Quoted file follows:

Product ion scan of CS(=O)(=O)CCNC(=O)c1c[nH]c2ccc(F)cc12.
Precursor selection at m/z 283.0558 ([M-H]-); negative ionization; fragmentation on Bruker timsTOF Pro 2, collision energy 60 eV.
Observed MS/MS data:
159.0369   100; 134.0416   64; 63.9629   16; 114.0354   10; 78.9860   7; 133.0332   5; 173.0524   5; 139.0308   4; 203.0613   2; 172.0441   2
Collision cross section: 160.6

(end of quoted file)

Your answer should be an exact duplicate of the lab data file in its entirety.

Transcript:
Product ion scan of CS(=O)(=O)CCNC(=O)c1c[nH]c2ccc(F)cc12.
Precursor selection at m/z 283.0558 ([M-H]-); negative ionization; fragmentation on Bruker timsTOF Pro 2, collision energy 60 eV.
Observed MS/MS data:
159.0369   100; 134.0416   64; 63.9629   16; 114.0354   10; 78.9860   7; 133.0332   5; 173.0524   5; 139.0308   4; 203.0613   2; 172.0441   2
Collision cross section: 160.6